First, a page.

These discoveries raise new questions about the validity of the committee’s findings, published in 13 peer-reviewed articles and held up by the league as scientific evidence that brain injuries did not cause long-term harm to its players. It is also unclear why the omissions went unchallenged by league officials, by the epidemiologist whose job it was to ensure accurate data collection and by the editor of the medical journal that published the studies.
We’ve done a preliminary scan of the research, and present below a series of 16 papers from the journal Neurosurgery that match the time-frame and subject matter discussed in the Times piece:
- Concussion in professional football: reconstruction of game impacts and injuries, cited 243 times, according to Thomson Reuters Web of Science
- Concussion in professional football: location and direction of helmet impacts-Part 2 cited 124 times
- Concussion in professional football: epidemiological features of game injuries and review of the literature- Part 3 cited 109 times (referenced in the NFL’s response)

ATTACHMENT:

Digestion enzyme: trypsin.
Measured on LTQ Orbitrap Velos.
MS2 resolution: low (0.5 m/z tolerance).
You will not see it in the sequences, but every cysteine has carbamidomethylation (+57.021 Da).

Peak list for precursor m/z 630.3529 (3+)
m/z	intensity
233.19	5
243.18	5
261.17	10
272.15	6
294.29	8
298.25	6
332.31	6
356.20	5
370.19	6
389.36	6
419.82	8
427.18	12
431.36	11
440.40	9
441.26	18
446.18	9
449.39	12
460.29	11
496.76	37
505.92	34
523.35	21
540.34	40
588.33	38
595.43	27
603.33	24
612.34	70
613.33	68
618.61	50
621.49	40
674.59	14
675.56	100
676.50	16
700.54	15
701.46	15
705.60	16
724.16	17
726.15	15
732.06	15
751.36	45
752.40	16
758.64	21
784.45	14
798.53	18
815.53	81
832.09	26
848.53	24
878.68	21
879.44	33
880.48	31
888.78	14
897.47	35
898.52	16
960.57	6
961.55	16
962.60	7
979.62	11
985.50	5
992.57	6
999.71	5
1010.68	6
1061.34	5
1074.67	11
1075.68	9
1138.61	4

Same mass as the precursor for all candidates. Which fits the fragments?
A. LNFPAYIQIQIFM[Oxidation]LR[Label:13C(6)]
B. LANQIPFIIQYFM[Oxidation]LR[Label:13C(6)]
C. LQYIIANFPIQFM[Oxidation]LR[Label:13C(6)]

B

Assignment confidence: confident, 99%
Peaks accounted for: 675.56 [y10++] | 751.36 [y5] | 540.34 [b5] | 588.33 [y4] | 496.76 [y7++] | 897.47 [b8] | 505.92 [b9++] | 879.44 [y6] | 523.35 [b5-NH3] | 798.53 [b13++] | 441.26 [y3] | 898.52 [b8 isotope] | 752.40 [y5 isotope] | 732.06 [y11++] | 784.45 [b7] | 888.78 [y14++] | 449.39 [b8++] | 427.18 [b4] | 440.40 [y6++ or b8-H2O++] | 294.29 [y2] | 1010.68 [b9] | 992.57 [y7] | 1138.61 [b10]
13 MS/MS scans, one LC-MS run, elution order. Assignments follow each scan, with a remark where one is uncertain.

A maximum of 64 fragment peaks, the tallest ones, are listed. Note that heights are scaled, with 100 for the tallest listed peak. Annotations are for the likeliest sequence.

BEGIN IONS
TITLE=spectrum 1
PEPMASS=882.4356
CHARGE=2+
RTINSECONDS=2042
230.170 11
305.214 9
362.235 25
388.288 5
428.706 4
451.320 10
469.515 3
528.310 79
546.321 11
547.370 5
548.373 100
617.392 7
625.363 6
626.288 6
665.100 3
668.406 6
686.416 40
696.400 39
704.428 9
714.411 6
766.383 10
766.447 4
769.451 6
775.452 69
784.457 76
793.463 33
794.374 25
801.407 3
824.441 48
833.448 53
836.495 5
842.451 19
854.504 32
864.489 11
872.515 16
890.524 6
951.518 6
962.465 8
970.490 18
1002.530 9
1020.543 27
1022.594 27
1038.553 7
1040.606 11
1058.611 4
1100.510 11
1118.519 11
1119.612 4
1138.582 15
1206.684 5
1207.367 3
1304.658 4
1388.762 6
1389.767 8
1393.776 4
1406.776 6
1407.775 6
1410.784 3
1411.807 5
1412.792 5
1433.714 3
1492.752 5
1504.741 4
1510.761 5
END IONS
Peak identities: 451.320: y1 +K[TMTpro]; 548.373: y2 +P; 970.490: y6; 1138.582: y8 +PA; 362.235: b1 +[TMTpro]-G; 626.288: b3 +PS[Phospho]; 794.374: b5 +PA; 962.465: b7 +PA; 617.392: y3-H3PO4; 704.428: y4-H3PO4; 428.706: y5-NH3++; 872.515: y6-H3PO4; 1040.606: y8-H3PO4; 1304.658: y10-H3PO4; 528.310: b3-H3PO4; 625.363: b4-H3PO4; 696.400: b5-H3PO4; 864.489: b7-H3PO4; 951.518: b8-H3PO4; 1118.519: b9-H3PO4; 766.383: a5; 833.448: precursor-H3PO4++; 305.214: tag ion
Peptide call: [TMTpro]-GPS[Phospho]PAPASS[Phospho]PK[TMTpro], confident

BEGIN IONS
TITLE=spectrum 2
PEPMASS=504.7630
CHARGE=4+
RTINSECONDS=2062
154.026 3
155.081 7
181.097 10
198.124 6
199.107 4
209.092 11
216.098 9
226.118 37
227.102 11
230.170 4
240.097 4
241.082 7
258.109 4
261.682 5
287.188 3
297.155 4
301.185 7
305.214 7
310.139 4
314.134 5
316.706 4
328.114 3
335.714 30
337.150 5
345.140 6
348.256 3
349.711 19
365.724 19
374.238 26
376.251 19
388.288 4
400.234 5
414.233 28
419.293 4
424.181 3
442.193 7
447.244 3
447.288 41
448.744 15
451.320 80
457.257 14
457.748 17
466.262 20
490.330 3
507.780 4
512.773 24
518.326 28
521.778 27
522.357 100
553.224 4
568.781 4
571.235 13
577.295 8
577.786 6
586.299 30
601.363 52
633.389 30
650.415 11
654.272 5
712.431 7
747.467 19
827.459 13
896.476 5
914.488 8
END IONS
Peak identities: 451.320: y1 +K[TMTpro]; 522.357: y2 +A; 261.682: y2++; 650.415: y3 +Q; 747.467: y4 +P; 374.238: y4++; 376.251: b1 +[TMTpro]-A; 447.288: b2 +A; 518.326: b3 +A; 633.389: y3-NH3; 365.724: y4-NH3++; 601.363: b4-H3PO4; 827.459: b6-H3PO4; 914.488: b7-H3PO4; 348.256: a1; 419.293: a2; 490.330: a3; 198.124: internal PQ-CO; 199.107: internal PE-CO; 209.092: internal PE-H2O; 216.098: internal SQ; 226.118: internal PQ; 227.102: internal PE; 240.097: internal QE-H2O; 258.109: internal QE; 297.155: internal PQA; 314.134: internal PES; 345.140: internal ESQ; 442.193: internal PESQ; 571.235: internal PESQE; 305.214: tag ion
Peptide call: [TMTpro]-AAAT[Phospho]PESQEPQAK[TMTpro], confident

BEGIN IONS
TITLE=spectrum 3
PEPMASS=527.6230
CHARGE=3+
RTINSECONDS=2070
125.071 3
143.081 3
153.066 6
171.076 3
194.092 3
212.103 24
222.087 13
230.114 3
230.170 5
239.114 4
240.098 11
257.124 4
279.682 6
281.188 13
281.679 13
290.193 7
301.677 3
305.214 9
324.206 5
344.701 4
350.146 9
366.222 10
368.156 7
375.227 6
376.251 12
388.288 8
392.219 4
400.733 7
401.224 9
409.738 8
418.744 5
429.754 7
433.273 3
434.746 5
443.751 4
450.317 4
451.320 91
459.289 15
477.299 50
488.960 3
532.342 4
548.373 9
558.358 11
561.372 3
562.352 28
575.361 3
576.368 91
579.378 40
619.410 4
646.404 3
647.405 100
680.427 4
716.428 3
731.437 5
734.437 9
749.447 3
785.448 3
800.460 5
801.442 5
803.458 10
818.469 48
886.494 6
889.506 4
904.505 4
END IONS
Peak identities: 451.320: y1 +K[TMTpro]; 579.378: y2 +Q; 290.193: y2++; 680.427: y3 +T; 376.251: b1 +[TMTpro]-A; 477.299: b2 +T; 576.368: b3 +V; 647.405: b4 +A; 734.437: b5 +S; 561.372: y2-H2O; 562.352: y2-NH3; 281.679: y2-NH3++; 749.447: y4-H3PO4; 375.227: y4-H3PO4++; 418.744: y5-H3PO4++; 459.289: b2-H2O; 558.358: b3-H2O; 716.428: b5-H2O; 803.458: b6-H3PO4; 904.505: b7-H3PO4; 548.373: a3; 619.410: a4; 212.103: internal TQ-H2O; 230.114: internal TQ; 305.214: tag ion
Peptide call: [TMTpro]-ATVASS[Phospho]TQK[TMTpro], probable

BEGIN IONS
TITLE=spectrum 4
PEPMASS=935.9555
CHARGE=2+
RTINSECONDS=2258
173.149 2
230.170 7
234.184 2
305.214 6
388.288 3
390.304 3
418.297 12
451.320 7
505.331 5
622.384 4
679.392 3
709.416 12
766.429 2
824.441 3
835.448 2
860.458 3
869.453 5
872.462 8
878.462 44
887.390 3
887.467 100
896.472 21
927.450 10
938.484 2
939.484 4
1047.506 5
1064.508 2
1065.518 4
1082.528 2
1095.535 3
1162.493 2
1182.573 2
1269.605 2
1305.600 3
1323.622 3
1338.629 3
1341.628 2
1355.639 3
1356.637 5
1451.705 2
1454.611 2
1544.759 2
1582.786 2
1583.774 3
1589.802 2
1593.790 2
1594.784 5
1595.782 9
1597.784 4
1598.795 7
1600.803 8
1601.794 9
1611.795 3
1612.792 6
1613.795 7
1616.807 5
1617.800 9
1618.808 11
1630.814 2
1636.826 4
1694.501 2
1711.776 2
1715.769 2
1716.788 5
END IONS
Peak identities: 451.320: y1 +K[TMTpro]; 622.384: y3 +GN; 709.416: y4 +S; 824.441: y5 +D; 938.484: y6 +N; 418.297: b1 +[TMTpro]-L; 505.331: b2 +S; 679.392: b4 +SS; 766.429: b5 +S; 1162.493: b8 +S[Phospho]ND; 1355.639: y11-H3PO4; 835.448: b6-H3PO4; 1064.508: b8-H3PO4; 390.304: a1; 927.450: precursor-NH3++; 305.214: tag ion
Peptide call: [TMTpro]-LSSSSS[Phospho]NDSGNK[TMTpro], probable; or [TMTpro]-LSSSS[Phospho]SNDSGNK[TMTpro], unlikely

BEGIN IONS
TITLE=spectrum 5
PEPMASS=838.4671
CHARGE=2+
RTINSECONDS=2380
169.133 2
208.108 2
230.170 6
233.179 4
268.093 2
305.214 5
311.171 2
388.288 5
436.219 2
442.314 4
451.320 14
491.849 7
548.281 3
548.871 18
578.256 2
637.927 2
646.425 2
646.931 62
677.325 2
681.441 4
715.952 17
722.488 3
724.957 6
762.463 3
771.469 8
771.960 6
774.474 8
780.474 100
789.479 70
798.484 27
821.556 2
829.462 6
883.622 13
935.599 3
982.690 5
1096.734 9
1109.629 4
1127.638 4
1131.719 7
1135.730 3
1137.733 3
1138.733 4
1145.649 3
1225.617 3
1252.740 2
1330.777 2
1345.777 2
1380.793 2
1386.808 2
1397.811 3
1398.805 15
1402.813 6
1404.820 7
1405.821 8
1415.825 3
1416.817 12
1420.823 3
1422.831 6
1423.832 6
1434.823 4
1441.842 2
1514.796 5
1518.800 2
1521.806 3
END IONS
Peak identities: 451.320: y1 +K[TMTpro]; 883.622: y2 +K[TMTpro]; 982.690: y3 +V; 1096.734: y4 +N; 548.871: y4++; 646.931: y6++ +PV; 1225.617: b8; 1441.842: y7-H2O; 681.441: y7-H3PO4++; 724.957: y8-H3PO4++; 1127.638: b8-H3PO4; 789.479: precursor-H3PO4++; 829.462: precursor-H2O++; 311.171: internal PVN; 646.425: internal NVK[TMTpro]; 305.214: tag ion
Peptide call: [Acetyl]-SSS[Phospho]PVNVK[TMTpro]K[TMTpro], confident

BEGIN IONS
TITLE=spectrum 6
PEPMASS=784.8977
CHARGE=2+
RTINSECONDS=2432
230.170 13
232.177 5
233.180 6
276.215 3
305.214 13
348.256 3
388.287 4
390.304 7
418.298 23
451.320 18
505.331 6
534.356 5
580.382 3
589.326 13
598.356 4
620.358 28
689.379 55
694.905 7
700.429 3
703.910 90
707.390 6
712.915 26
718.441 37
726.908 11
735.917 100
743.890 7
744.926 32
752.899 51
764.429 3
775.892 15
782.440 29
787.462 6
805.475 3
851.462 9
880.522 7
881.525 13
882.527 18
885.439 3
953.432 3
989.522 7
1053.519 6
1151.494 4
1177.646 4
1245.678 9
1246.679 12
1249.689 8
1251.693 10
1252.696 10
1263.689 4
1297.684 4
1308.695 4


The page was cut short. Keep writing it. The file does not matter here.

- Concussion in professional football: repeat injuries–part 4 cited 49 times (referenced in the NFL’s response)
- Concussion in professional football: injuries involving 7 or more days out–Part 5 cited 55 times (referenced in the NFL’s response)
- Concussion in professional football: neuropsychological testing–part 6 cited 83 times
- Concussion in professional football: Players returning to the same game – Part 7 cited 48 times
- Concussion in professional football: biomechanics of the striking player–part 8 cited 57 times
- Concussion in professional football: brain responses by finite element analysis: part 9 cited 78 times
- Concussion in professional football: comparison with boxing head impacts–part 10 cited 67 times
- Concussion in professional football: helmet testing to assess impact performance–part 11 cited 45 times
- Concussion in professional football: recovery of NFL and high school athletes assessed by computerized neuropsychological testing–Part 12 cited 97 times
- Concussion in professional football: performance of newer helmets in reconstructed game impacts–Part 13 cited 50 times
- Concussion in professional football: biomechanics of the struck player–part 14 cited 82 times
- Concussion in professional football: animal model of brain injury-part 15 cited 23 times
- Concussion in professional football: morphology of brain injuries in the NFL concussion model-part 16 cited 18 times
A critic argued to the Times that the NFL’s incomplete data set was not good science:
“One of the rules of science is that you need to have impeccable data collection procedures,” said Bill Barr, a neuropsychologist who once worked for the Jets and who has in the past criticized the committee’s work.